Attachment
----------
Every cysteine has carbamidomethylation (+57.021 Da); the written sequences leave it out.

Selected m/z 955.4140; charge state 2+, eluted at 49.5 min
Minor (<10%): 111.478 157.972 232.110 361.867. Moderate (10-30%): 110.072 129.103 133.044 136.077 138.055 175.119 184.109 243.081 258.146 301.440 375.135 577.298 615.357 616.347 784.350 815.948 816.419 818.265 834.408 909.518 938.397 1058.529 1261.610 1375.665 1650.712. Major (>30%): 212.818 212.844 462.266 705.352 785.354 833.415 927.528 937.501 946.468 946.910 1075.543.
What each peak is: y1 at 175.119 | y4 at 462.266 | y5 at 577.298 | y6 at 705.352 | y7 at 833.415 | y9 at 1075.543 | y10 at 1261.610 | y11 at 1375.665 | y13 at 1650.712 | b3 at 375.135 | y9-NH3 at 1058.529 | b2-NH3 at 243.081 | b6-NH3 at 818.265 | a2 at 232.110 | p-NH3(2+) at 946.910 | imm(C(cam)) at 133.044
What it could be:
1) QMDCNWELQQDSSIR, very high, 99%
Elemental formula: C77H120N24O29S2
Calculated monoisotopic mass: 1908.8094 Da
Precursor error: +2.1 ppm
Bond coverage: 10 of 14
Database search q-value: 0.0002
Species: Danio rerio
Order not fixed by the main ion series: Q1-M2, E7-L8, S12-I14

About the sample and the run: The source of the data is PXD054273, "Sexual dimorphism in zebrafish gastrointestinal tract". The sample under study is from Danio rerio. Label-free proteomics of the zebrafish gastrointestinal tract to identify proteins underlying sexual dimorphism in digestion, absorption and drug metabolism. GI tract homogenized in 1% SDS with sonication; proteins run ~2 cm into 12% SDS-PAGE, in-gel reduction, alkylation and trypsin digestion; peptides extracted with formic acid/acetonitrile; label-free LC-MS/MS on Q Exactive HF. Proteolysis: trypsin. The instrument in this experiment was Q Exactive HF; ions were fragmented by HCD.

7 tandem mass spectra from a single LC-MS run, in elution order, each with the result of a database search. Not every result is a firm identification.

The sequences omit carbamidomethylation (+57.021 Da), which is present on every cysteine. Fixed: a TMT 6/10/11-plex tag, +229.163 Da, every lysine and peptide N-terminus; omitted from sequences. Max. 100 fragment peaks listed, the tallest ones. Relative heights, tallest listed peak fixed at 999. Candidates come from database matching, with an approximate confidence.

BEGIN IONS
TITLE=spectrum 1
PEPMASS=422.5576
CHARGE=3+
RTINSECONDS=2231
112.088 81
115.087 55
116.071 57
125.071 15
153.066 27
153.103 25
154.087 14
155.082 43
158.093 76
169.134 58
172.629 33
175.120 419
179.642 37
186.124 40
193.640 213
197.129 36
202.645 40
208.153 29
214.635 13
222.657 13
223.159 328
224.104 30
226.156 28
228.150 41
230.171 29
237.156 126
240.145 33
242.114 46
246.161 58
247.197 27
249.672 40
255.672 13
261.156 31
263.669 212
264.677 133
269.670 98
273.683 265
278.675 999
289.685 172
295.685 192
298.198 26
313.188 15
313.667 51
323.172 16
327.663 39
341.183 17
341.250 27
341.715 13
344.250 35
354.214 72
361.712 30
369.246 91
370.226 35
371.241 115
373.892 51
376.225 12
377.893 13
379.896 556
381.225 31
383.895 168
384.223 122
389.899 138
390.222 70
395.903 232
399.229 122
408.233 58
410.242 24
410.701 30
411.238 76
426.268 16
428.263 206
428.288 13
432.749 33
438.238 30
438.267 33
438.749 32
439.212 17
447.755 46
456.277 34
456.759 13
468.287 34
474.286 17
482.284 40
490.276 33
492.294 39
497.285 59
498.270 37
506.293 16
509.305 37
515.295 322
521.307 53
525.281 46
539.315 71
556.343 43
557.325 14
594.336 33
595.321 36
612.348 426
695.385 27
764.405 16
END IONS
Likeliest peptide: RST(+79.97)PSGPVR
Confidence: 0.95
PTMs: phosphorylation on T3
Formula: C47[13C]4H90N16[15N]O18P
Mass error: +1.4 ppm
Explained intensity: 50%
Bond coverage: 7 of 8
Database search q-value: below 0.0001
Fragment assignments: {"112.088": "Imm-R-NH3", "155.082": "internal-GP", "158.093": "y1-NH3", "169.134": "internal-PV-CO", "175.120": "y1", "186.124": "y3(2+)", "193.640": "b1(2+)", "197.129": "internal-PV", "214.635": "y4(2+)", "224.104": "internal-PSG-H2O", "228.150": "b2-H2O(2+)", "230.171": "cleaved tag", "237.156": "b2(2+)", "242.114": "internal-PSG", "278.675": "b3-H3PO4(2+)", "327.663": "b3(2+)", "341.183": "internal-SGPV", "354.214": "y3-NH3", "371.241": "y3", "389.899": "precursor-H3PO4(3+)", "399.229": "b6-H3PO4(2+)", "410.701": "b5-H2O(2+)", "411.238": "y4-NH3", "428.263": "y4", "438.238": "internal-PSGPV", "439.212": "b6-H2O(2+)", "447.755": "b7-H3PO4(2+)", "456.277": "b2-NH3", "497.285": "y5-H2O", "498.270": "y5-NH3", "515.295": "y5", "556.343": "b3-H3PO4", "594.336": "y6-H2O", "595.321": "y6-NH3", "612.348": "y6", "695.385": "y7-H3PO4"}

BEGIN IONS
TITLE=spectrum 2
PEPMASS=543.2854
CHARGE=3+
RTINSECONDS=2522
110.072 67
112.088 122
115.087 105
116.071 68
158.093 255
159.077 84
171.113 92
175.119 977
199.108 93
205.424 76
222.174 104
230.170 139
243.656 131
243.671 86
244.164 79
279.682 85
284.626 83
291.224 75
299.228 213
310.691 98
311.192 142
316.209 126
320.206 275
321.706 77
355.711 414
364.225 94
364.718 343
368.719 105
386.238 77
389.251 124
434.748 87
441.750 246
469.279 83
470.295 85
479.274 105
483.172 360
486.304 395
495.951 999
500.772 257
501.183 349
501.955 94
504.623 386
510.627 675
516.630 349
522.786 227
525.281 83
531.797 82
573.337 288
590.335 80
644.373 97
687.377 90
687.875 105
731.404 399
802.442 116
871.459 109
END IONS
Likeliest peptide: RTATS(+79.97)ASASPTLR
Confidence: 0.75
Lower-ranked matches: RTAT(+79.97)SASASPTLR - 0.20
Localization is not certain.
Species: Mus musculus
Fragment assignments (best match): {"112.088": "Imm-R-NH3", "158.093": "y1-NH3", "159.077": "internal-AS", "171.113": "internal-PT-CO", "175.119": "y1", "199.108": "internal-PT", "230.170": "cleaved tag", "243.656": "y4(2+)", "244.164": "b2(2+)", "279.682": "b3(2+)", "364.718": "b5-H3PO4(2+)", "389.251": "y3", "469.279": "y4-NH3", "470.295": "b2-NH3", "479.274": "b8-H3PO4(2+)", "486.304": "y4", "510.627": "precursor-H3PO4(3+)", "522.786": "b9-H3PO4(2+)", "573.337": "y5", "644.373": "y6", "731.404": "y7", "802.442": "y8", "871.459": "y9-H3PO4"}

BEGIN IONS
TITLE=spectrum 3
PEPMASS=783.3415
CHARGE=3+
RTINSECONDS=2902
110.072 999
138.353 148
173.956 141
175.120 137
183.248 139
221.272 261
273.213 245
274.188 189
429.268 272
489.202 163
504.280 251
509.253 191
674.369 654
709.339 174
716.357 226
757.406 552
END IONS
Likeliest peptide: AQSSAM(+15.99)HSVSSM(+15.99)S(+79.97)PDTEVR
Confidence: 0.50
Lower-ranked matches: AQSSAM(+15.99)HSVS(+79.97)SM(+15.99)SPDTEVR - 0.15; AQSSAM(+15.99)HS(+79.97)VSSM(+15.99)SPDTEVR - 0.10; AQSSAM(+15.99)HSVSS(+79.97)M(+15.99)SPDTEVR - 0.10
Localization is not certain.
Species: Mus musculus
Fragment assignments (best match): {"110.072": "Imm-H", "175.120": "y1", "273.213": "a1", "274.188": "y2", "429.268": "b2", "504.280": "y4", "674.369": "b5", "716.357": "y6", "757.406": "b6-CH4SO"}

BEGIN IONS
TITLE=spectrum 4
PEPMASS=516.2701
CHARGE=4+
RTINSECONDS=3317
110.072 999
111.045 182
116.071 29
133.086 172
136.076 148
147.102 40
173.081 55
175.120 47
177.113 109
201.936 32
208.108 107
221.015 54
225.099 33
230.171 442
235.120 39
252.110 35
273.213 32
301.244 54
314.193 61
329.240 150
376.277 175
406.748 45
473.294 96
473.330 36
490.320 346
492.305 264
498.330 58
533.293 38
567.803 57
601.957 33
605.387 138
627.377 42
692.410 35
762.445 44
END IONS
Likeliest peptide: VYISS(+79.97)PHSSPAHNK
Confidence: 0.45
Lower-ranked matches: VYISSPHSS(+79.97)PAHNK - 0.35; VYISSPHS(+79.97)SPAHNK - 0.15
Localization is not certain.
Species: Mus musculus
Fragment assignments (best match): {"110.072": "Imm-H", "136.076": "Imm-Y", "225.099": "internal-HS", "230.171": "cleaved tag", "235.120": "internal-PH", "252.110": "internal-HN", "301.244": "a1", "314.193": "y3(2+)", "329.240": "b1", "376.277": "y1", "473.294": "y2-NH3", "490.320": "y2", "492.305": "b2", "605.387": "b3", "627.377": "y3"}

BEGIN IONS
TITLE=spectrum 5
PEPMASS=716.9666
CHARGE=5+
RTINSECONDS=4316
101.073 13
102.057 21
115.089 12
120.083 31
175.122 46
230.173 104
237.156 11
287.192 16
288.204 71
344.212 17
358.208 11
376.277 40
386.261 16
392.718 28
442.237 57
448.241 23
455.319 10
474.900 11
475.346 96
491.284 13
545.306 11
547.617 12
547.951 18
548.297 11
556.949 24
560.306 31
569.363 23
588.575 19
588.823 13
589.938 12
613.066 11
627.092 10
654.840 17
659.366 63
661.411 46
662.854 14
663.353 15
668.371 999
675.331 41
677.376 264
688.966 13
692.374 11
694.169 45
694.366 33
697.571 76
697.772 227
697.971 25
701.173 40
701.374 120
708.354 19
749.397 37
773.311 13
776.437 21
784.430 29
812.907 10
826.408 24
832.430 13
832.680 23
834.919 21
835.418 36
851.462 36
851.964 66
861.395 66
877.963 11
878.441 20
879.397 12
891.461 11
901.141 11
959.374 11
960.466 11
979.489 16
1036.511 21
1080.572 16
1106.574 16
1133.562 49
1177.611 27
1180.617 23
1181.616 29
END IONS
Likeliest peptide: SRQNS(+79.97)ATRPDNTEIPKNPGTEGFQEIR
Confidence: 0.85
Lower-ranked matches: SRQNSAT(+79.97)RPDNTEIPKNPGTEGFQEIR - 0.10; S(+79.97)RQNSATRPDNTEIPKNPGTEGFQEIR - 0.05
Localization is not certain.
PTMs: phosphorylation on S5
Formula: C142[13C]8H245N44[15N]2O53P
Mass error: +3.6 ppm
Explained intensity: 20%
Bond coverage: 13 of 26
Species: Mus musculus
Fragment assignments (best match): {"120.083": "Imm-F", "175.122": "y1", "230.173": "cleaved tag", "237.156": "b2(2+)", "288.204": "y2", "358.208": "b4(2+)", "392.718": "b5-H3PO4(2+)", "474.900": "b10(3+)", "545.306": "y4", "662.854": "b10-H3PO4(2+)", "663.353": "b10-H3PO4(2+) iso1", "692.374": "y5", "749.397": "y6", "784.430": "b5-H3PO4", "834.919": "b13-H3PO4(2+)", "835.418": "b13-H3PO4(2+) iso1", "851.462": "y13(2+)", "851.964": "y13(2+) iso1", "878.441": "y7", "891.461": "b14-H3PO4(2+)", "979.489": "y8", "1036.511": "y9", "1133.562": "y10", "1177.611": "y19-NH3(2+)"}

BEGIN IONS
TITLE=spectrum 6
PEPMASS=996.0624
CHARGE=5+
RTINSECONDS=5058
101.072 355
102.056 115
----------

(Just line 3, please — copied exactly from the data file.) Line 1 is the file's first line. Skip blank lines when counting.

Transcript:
Minor (<10%): 111.478 157.972 232.110 361.867. Moderate (10-30%): 110.072 129.103 133.044 136.077 138.055 175.119 184.109 243.081 258.146 301.440 375.135 577.298 615.357 616.347 784.350 815.948 816.419 818.265 834.408 909.518 938.397 1058.529 1261.610 1375.665 1650.712. Major (>30%): 212.818 212.844 462.266 705.352 785.354 833.415 927.528 937.501 946.468 946.910 1075.543.